Over time, the children noticed and recognized all kinds of flora or fauna species at the arboretum, and even at school outside of the field trips without being prompted. For example, students could tell the difference between different types of trees, which became increasingly more frequent as the study progressed. In addition, all the adults present on the field trips noted the increase in the student's overall way of being when they were at the arboretum compared to other students their age. One teacher stated that her students were much more aware of their surroundings and overall calmer when on the field trips compared to when they were in their classroom. They formed multiple habits such as: the fox walk, meaning they walk more quietly and softly, holding up deer ears which involves cupping their hands around their ears to be able to hear certain sounds better, and sitting peacefully on the trail for 10-15 minutes to listen and observe their surroundings (known as sit spots). Moreover, the students overall concern toward the MtH world consistently grew throughout the study period based on the observational data. The researchers believe part of getting to these results was due to the repeated and consistent field trips students took to the same place.
Over their years of observing, the researchers concluded two specific experiences occurred on these trips, “Movement” and “Stillness”, and that both are needed to nurture MtH. Movement is defined as the human interactions in which people discuss, engage, and connect through their observations of the MtH world. Students did this on the trips, such as when they got excited about an animal on the trail, they would bring it the attention of others. Everyone teaches each other in this process. Stillness includes listening and learning from the surrounding MtH world community. Sit spots were essential for building stillness.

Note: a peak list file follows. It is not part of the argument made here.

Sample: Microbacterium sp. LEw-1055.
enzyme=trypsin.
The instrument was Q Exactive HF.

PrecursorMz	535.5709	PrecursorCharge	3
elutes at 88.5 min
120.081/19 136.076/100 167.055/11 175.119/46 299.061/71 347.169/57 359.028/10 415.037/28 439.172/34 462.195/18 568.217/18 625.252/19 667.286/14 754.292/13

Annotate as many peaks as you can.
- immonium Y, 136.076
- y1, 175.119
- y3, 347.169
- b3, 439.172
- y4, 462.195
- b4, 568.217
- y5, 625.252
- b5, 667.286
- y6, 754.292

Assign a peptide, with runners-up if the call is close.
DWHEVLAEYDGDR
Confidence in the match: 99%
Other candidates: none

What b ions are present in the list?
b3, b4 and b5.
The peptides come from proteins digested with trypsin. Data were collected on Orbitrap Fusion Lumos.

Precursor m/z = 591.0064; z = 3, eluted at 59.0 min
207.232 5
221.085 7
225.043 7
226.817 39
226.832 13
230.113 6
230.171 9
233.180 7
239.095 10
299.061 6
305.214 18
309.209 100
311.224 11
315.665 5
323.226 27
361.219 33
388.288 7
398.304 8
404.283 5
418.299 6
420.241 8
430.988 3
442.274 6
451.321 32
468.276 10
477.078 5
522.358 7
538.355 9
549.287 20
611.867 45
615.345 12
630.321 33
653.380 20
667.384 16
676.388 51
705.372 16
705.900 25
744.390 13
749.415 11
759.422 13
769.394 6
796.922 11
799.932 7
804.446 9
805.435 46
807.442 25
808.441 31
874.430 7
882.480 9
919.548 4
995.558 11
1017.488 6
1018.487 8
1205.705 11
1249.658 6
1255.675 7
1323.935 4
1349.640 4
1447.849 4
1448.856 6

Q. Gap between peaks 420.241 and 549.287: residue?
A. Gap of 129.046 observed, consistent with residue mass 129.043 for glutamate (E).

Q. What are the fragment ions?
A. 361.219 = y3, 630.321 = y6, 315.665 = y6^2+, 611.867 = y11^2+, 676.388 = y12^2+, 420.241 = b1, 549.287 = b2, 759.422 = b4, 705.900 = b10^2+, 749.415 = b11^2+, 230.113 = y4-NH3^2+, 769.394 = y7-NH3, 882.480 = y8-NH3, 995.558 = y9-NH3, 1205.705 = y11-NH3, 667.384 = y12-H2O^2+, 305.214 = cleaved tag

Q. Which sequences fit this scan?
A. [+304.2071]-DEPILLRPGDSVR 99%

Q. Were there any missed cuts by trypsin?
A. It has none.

There were limitations to this study. This study focused on one public school in the United States, so the results are not generalizable because the demographics of this school are not representative of all public schools. Further, this study is completely based on qualitative data. This is a recognized and qualified approach, but there is the possibility of biases arising.
Overall, this study concluded that the two specific experiences called “Movement” and “Stillness” were of utmost importance to the children's experiences at the arboretum and relationship with the MtH world. In order to shift between these two, as Movement is more familiar to students than Stillness, the researchers recommend practitioners use common EE practices noted previously like deer ears, fox walks, or sit spots. Sharing observations, play, and mindfulness are also important.
The Bottom Line
<p>The relationships humans foster with nature is crucial to building care for the natural world. Connecting people with the more-than-human world (MtH) is currently lacking and could be improved to better face environmental challenges, especially by exposing children to nature at a young age. The researchers in this study aimed to observe growing relationships between students and the MtH world to understand how that relationship grew. Participants went on regular field trips to their local arboretum three times each academic year between kindergarten and the fourth grade. The researchers collected observational data throughout the study period and found that two specific experiences called “Movement” and “Stillness” were important to the children's experiences at the arboretum. The researchers suggested that building relationships between children and the MtH world requires both Movement and Stillness and that there should be a variety of activities for children that encapsulate the two.</p>